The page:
People of nearly all generations in the United States, from the baby boomers on down, have grown accustomed to the use of video and audio recordings as “proof.” Police are already being fitted with body cams, security cameras now sweep many physical areas, and conference calls simply require clicking a button to record. In court cases and arbitration proceedings in labor and employment matters, recorded evidence can be determinative, avoiding the credibility determinations of “he said/she said” and their variants. Are body cams in work environments next?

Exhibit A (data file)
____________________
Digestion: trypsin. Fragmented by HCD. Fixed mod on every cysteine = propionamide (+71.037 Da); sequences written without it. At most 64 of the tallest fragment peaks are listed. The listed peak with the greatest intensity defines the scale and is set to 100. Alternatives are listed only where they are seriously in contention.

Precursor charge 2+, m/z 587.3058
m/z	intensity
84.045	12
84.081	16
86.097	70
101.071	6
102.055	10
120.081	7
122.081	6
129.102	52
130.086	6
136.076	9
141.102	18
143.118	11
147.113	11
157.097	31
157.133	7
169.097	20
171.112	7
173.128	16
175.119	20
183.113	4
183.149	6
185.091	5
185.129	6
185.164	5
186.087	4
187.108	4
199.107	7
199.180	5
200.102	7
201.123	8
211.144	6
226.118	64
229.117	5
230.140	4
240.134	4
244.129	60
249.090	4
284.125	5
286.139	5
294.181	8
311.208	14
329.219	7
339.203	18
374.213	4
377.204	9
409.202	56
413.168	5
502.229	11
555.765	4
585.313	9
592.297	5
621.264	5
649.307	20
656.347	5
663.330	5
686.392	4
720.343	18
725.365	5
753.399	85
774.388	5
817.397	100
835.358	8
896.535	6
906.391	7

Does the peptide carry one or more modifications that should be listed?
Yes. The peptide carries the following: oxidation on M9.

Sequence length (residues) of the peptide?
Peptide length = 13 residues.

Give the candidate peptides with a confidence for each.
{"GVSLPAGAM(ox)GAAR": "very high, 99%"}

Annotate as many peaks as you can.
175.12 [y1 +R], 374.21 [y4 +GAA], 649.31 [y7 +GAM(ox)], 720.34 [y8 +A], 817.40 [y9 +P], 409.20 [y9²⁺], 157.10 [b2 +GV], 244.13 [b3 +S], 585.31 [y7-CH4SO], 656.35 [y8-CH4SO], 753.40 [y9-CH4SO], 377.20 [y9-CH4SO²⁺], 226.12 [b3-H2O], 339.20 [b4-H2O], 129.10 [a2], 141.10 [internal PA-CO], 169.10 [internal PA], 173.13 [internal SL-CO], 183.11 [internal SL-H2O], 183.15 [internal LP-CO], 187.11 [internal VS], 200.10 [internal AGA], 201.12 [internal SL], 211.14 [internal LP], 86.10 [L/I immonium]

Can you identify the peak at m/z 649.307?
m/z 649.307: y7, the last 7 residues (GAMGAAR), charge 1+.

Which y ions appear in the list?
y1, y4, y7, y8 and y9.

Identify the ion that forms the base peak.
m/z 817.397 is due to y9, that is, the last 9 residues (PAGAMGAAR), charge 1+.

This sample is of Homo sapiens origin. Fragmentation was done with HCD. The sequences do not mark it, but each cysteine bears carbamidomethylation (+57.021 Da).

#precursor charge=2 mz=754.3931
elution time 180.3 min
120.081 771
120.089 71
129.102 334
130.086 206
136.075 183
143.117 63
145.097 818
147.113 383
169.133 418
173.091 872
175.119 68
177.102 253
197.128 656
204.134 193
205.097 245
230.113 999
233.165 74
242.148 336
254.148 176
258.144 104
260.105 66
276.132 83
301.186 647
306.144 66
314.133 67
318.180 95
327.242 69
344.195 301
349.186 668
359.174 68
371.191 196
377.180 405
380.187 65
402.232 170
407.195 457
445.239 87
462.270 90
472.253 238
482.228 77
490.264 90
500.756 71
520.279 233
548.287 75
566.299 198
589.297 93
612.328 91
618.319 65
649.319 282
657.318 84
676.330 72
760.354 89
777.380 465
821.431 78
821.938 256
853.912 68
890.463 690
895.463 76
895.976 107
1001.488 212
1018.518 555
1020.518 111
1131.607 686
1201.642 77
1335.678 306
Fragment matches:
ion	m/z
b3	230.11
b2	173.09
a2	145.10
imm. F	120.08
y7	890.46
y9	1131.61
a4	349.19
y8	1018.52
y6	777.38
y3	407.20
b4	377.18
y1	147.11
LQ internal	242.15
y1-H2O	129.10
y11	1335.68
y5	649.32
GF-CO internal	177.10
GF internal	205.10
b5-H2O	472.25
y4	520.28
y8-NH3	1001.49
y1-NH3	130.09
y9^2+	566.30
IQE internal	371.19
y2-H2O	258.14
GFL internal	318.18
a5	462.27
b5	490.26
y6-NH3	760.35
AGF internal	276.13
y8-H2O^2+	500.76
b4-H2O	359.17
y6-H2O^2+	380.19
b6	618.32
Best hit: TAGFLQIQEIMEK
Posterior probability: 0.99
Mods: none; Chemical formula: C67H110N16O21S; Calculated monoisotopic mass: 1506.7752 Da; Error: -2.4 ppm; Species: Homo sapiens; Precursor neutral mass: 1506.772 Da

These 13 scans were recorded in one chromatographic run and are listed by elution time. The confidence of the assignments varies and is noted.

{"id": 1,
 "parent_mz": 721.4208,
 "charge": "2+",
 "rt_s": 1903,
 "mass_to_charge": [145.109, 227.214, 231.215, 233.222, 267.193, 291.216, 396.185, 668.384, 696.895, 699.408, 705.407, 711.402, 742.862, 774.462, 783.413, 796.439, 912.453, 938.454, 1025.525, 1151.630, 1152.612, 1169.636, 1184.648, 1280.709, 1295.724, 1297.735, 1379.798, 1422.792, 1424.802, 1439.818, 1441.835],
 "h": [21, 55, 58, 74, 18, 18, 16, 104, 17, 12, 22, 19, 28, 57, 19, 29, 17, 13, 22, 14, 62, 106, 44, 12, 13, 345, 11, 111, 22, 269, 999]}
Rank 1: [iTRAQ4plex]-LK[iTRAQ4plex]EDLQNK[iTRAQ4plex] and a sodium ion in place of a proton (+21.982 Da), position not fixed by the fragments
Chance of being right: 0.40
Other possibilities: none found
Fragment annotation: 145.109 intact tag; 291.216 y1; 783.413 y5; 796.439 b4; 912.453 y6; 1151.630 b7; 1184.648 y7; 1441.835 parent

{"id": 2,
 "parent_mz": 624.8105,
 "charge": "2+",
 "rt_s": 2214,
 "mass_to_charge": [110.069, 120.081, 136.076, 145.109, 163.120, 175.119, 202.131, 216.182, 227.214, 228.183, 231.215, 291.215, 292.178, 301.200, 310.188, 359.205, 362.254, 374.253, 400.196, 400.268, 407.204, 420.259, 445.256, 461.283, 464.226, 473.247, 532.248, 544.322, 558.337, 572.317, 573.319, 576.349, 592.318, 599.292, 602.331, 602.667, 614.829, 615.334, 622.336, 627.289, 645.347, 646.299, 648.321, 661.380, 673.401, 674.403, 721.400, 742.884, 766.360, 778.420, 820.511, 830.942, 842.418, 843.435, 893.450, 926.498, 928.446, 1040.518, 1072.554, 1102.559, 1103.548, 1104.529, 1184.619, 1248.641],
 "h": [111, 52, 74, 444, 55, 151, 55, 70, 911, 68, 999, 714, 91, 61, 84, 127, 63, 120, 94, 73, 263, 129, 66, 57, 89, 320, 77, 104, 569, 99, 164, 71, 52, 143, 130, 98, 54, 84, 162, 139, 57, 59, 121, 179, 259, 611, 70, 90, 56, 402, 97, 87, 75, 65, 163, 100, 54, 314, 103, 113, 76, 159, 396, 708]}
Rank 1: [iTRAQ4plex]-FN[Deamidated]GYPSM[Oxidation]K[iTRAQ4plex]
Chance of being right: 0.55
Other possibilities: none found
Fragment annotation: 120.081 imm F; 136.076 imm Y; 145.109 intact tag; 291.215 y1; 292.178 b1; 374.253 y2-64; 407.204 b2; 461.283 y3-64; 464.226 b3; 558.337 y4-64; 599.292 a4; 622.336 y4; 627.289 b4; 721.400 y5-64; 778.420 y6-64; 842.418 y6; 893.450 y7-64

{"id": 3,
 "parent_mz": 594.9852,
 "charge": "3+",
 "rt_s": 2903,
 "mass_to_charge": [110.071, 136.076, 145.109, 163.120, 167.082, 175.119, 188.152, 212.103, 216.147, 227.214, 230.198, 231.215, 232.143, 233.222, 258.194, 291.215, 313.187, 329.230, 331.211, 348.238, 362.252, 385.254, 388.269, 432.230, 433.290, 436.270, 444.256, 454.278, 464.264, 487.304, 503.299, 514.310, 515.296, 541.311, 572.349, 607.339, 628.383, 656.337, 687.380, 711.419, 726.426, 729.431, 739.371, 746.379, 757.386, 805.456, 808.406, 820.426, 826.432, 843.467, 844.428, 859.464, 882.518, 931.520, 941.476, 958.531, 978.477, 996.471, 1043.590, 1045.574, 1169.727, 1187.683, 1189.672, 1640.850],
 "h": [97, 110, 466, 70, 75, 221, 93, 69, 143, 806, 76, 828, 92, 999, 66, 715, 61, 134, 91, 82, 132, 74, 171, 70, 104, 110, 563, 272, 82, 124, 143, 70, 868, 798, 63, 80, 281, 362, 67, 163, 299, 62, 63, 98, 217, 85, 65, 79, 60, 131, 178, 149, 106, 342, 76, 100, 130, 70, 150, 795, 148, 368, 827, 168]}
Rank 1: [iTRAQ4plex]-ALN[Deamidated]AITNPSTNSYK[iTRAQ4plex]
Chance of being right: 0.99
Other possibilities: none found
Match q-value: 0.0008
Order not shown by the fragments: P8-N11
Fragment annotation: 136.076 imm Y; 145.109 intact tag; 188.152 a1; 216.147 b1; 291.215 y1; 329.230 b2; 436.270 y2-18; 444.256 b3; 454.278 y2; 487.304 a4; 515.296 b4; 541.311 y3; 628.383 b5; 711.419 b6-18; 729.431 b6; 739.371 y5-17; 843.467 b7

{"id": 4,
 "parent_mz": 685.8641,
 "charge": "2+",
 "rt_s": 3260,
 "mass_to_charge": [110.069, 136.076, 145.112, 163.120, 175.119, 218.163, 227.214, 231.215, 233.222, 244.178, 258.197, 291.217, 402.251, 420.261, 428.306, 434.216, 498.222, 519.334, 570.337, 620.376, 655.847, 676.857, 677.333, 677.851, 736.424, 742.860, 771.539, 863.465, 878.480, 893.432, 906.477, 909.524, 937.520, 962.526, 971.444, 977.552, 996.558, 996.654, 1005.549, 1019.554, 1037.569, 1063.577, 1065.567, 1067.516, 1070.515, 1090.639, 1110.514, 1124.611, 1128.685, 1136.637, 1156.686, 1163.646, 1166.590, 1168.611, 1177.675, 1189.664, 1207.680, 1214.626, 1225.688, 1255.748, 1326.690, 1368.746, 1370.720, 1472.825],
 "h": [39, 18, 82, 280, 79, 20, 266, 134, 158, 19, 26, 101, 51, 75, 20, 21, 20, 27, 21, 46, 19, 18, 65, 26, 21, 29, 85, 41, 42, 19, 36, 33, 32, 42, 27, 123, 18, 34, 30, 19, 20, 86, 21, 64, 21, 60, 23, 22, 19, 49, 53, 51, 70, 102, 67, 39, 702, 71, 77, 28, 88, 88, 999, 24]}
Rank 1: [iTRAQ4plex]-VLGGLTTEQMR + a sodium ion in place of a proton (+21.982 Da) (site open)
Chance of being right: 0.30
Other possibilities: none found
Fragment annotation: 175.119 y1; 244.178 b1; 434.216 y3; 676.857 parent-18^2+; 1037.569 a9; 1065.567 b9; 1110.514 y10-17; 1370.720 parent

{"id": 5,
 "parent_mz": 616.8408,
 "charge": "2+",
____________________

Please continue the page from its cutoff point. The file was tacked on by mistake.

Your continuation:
Well, Edesix Ltd., an Edinburgh company, is on the market with body cams that are being put into the uniforms of all ground staff and flight attendants for Guernsey air carrier Aurigny. News of passenger disturbances on flights probably makes this a “no-brainer.” Similar body cams apparently are in use throughout Europe in health care, retail, and other settings. Employers should plan for more widespread use of body cams in the workplace and society generally. As part of their planning, U.S. employers should consider the accompanying legal issues, such as the duty to bargain with union representatives, state and local legal restrictions on surreptitious recordings, privacy interests and property rights in likeness issues, among others. “Candid camera” is not just an old TV show any more.